That was the theory anyway. In practice that turned out to be a lot more difficult right from the first level. While I understand that things aren't necessarily balanced, and in fact can be rather highly unbalanced, I ran into a problem that basically forced me to make major adjustments to the results of my rolls.
It's pretty obvious that a series of somewhat improbable rolls could make a level unplayable without the DM stepping in and tweaking things. As it is things are still going to be pretty interesting with some really tough potential encounters [. . .]
+ From Michael Curtis' five guidelines for Megadungeon Design:
#1: “Stop worrying and love the dungeon”
#2: “Balance Realism and Fun, but when in doubt, Fun always trumps Realism”
#3: “The Fantastic, when cranked up to eleven, somehow equals the Realistic”
#4: “Never be afraid to say ‘no’ to the dice, but also never be afraid to say ‘yes’”
#5: “Plant many seeds, but only tend the ones that grow”
+ From Michael Curtis' addition to his initial five Megadungeon Design guidelines:
I have a personal design philosophy when it comes to building dungeons. Inspired by the wild and woolly days of this hobby's beginnings, I've learned to let the need for realism and rationality to go on holiday if I think it's going to stand between me and a memorable dungeon experience. I summed up this philosophy some time back with the phrase, "Stop worrying and love the dungeon." That mantra still influences my efforts. [. . .]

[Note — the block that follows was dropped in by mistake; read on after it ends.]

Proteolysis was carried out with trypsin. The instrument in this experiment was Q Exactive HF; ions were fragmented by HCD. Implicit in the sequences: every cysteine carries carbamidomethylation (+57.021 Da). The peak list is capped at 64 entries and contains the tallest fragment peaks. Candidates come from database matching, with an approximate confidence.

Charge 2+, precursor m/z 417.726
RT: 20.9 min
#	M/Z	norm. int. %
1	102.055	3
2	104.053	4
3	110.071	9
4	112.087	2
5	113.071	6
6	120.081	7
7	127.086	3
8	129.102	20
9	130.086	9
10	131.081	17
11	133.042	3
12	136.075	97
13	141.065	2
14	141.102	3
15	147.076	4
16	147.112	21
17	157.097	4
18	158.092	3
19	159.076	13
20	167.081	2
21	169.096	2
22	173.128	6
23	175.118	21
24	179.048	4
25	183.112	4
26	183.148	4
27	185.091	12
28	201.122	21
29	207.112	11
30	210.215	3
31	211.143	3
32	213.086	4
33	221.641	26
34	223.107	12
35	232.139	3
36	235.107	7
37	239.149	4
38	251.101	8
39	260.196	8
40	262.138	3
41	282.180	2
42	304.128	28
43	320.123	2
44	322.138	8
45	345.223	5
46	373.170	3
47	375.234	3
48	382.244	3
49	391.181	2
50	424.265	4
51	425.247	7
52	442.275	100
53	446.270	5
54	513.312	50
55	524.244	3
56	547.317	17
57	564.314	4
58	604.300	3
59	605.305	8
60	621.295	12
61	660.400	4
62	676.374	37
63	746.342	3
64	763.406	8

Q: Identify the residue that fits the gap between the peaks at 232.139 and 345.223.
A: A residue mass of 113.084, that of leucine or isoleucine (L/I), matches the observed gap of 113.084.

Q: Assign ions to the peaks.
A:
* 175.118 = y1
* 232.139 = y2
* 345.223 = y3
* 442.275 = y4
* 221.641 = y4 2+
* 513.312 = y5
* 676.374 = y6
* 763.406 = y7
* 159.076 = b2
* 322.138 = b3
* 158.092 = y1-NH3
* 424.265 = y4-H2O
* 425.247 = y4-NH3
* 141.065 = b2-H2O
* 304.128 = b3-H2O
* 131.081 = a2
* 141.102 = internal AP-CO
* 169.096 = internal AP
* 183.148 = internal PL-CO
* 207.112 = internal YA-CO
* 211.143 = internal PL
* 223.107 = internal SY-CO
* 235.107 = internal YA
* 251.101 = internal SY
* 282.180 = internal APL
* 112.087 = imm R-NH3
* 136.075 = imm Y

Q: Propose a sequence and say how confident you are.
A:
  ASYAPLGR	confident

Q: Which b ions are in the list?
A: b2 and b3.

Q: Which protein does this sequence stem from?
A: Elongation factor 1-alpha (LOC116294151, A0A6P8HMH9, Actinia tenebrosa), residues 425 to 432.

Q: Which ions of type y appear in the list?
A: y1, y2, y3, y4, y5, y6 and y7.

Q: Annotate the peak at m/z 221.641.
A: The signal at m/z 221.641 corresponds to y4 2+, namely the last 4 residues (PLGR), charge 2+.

I'm adding a sub-clause to the Society of Torch, Pole and Rope design philosophy of "Stop worrying and love the dungeon," which states, "Go crazy, just 'cause you can."
The Best Spells - YOU DECIDE
2 hours ago
That is a great collection of tidbits!ReplyDelete
I don't know about anyone else you included above, but I'm thrilled to be included!ReplyDelete
@David: Hey, I'm thrilled by what you're doing with your own megadungeon project. Thanks for sharing!
Thanks for this really interesting distillation of the state-of-the-art in megadungeoning, as that's what it is.ReplyDelete
I wonder, getting all subtextual and conspiracist, does the Lab Lord Revised statement from Proctor about dungeons changing in response to player actions have anything to do with the publication of Curtis' Stonehell, which definitely does that? Does one designer influence the other or are they both already of the same mind? And does that like-mindedness make inevitable their collaboration on Realms of Crawling Chaos?